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Review: Tesla

I’ve been interested in inventor Nikola Tesla’s life and work for ages, so I was excited that a feature film was going to take him on. And I love Ethan Hawke who’s been getting better and better the last few years. (The Truth, First Reformed, Juliet, Naked, Maudie) Seemed like a great idea. But Telsa is anything but a standard biopic. It’s a jumble of scenes set in last days of America’s Gilded Age, the period when Tesla was warring with Thomas Edison (Kyle MacLachlan) over the best way to deliver electricity to the masses — Direct vs Alternating Current. (AC v DC. – spoiler, Tesla was right) Narrated by J.P. Morgan’s daughter Anne (Eve Hewson, Bridge of Spies), Tesla is a hybrid – documentary, experimental film, and period drama. Some of it works, and some is just weird.

The film begins with Tesla working for Edison, who isn’t really open to other people’s ideas. So he leaves and secures funding from George Westinghouse (Jim Gaffigan) to work out his AC ideas. And they work, but ultimately he runs out of money. Then he gets more from J. P. Morgan to work on an invention that would send information over vast distances, but that too runs out before he can finish. And that’s about as far into his life as the film goes. Intertwined with the history are bits where he meets world famous actress Sarah Bernhardt (Rebecca Dayan), has an imaginary ice cream fight with Edison, and sings Tears for Fears’s hit “Everybody Want to Rule the World.” From time to time Anne, who sits in front of a computer, fills in gaps in the story, and Edison fiddles on a cell phone. Which is to say, you don’t really ever get to Tesla, the man. What made him tick? He’s certainly no talker or lady’s man, though he has his chances with Anne and Sarah.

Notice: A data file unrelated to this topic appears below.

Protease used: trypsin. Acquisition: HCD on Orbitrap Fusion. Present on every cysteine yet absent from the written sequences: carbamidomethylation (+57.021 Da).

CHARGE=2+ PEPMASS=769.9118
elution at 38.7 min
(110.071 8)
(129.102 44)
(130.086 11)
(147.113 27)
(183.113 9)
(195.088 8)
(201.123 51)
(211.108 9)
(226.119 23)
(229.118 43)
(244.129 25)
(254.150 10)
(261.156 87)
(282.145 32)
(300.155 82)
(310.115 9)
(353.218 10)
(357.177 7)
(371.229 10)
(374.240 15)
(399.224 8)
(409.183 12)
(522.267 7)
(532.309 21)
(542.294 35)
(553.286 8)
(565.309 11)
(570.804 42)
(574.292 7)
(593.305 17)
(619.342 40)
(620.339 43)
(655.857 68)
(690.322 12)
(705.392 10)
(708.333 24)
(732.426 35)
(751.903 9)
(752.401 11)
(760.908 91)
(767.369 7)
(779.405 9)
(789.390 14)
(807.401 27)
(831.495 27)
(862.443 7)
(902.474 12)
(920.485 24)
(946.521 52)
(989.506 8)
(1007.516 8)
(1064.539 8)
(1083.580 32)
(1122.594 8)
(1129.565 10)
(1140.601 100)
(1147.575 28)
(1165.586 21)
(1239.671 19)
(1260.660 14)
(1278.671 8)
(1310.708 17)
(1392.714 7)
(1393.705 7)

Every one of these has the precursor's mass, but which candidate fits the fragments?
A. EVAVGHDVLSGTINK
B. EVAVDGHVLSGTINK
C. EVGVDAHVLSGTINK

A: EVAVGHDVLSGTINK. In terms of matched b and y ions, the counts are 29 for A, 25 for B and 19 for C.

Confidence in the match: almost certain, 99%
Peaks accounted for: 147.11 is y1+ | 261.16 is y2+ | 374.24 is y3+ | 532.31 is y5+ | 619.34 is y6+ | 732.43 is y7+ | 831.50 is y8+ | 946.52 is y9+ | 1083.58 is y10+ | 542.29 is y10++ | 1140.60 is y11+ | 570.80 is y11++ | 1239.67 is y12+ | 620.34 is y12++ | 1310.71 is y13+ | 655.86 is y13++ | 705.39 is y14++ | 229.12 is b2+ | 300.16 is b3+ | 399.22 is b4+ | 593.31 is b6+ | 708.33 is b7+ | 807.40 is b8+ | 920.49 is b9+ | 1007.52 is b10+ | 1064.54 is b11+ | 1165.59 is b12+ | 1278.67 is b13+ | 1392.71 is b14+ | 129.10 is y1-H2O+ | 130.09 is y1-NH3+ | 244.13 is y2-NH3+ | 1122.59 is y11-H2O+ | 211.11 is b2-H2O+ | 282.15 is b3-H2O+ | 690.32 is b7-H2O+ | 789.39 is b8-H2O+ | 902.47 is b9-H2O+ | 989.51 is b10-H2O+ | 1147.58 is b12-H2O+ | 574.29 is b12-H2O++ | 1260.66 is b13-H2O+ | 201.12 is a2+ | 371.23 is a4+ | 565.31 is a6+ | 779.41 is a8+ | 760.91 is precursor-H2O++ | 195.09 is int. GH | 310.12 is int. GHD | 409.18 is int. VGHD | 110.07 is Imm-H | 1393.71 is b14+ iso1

Perhaps director Michael Almereyda felt that Tesla himself wasn’t that dramatic and chose to use all the bells and whistles he knows from his documentary career to paint a more entertaining picture. It’s definitely not like any other biopic you’re going to see. But is it worth your time? If you’re a Tesla fan, you probably know all about his trials with Edison and his trips out west, and you understand the science. You won’t learn much here. If you’ve never heard the name, except in relation to Elon Musk’s company, you’ll learn a bit, though you probably won’t understand the science or the enormity of his brilliance. And if you’re an Ethan Hawke fan, you’ll feel he’s wasted here. Loads of reaction shots, but no character. There is a film to be made about this unsung scientist. This one is more about the filmmaker than about Nikola Tesla.

There is a traditional documentary called Tower to the People-Tesla’s Dream at Wardenclyffe from a few years ago that gives a better overview of the man and his work.

[Mainstream Chick’s take: Arty Chick is far more gracious in her assessment than I could ever be. Rarely have I seen so many fine actors gather for a film so boring. Tesla makes the recently released Marie Curie biopic Radioactive look like an action thriller. Despite being an Ethan Hawke fan myself, I failed to get any sort of ‘charge’ out of Tesla. -hb]

In select theaters, on streaming services and cable on demand.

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